(Thomas the Elder, 1799-1845, Poet & Humorist)
Long and entertaining Autograph Letter Signed to Lady MORGAN
(Sydney, circa 1783-1859, née Owenson, Irish Novelist, wife, 1812, of Sir Thomas, c. 1780-1843), saying that "Observing in the papers your return to town, pray allow me to call on you by proxy, my Magazine being, pro tempore, my representative", commenting that "the great man of Great Marlboro Street", Henry Colburn, (1784 or 1785-1855, the publisher of the New Monthly Magazine and Humorist), "is very sore, on my assuming the right of speculating with my own brains ... to judge by his rejecting three letters for me addressed to his care, which were sent adrift with the endorsement by the Postman 'Not known to Mr Colburn'", though "I subsequently received a communication from his Cashier to my private address!", Hood encloses "a verse or two [not present] on the subject which you may give away to any young lady who wants my autograph", Colburn "has since done even worse - for in default of Humourists for his Humourist, & not being able to write an article himself he has dreamt one - a 'Legend by Ingoldsby' - it is not advertised in London, where the trick would be soon detected ... what will become of poor Authors when a Colburn is equal to a 'Tale of Trickery?'", explaining that "if there were no Colburnism - if all the world could be quite correct, & no humbug, half the vocation of Punch", to which Hood was an early contributor, "and his fellows would be gone", Hood plans "the same sort of sport in hunting him thro' all his wrigglings & doublings ... that I used to enjoy with the rats, stoats & other vermin at Lake House Wanstead", indeed, "What could you have done as a Wild Irish Girl if all the world had been one Quaker? Eh! Lady Morgan? ... and what a comfort that so much knavery as this world contains to make us weep, is mixed up with so much folly as to force us to laugh. Eh! Lady Morgan? ... and is it not the best and wisest philosophy after all - eh! Lady Morgan? - to count the pieces, we have of our own broken china, though there should be but a jolly Mandarin's head grinning on one of the fragments? And as we are immortal, - as mere dreams may convince us, that having been we must be, tho' but as in dreams, - why then, all we have enjoyed, of good or worthy, we shall live over again, at least in dreams, & so let us make the autotypes as pleasant as possible - eh Lady Morgan?", and ending "Yours very truly", 4 sides 8vo, Devonshire Lodge, New Finchley Road, St John's Wood, 5th January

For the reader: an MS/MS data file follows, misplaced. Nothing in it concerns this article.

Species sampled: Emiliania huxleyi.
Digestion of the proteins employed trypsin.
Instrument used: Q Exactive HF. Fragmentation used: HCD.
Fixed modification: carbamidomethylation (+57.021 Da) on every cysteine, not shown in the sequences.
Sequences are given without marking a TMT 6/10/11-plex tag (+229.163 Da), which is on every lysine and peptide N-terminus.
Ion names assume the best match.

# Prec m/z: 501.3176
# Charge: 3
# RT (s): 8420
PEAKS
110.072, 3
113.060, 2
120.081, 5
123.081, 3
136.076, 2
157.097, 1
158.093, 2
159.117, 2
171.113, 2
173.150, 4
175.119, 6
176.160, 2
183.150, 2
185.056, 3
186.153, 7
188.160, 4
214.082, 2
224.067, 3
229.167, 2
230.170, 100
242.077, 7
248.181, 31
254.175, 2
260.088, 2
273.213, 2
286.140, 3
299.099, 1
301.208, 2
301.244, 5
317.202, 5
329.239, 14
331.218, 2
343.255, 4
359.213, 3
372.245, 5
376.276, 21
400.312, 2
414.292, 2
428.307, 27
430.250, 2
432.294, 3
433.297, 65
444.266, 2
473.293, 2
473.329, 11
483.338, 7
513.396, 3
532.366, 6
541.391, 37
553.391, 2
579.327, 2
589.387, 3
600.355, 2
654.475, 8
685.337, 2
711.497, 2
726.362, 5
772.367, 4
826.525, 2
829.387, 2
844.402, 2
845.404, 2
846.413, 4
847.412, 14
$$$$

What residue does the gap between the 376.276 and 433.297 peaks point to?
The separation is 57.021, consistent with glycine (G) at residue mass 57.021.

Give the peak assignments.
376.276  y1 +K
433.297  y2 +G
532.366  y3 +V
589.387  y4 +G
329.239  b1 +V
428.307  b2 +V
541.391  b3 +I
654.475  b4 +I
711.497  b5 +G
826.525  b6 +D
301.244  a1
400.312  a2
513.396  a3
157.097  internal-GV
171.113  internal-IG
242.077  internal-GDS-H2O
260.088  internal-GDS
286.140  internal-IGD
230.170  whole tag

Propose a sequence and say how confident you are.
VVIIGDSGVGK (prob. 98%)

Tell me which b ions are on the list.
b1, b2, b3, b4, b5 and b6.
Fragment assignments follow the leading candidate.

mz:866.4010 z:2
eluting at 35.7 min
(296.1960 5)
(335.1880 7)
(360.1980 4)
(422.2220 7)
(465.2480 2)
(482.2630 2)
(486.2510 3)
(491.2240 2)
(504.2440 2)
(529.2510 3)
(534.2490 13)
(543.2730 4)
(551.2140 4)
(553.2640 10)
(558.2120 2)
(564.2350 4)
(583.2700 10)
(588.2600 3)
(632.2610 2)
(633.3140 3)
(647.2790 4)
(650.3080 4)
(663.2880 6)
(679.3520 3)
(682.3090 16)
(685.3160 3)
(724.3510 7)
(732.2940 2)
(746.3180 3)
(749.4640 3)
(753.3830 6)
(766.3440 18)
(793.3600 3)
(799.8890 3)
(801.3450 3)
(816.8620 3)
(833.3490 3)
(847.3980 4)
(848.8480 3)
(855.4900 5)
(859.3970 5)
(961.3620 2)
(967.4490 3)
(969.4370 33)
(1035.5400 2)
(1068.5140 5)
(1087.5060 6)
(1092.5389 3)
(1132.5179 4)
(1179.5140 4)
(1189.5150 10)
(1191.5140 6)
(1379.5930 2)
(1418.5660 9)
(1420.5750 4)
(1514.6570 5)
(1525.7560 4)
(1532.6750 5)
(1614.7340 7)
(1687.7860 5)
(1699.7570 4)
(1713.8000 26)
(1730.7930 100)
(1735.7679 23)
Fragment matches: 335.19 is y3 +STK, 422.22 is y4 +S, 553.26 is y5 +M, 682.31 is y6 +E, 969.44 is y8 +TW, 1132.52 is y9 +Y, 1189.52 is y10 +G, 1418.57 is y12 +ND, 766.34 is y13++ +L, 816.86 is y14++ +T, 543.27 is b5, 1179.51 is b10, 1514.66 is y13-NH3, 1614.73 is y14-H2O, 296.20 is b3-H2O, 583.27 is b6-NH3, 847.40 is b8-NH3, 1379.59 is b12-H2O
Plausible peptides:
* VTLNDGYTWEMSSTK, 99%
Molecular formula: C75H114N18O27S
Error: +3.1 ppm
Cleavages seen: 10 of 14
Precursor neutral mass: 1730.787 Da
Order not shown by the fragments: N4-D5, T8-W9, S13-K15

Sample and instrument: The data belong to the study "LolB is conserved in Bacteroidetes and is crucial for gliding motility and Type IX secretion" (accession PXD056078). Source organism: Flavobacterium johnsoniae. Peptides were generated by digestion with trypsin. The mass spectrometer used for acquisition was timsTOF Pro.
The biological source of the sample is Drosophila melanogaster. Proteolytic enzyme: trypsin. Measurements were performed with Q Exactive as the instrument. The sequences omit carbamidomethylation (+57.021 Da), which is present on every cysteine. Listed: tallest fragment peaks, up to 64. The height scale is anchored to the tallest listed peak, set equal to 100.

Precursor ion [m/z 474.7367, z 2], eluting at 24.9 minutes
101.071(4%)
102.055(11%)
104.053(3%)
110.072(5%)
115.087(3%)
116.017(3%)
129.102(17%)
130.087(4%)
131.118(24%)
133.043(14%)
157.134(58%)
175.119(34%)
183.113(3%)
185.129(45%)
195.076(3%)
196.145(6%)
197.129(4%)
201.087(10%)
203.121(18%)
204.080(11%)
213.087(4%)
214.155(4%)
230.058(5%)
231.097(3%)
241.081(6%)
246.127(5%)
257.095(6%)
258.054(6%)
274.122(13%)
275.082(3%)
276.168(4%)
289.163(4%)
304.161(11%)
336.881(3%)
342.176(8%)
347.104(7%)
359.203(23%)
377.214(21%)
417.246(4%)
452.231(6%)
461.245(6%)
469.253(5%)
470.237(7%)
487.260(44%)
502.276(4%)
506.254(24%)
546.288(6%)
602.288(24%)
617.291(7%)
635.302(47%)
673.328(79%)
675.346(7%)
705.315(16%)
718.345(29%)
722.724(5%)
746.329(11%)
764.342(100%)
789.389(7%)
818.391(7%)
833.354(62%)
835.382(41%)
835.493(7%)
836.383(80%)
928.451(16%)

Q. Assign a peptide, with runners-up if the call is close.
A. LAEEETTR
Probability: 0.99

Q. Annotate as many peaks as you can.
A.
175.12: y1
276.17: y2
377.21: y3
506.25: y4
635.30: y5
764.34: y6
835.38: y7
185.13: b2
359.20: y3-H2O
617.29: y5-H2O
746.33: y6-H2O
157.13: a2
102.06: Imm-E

closed tear in side 3 expertly mended, elsewhere in fine condition
THOMAS HOOD BRINGS OUT HOOD'S MAGAZINE AND EXPOUNDS HIS PHILOSOPHY
Lady Morgan made her reputation with The Wild Irish Girl, 1805. Attacked in the Quarterly Review for her patriotic writing, she put the reviewers into her next novels. She received a government pension in 1837 and from 1839 devoted herself to London society.
Henry Colburn was the long established proprietor of the New Monthly Magazine, whose title read and Universal Register (1814), replaced by and Literary Journal (1821), to which many famous writers contributed, and more recently by and Humorist (1837), edited for him by Hood from 1841 to 1843. Now in January 1844 the writer had just issued the first number of Hood's Magazine and Comic Miscellany. Colburn had been Lady Morgan's publisher since 1814, but she will have taken Hood's raillery in good part.
Lake House was the Hoods' home from 1832 to 1835. It lay in the middle of Wanstead Flats, at the south west corner of Wanstead Park, former home of the heiress Miss Tylney-Long. The mansion house to which it was a lodge had been demolished in 1825. Lake House came with 30 acres of land, and Hood had taken it on the injudicious advice of friends. It had a tall porch with columns and had various wooden extensions, which, with the marshy neighbourhood, contributed to the discomfort. While there Hood wrote his only novel, Tylney Hall, (3 vols., 1834).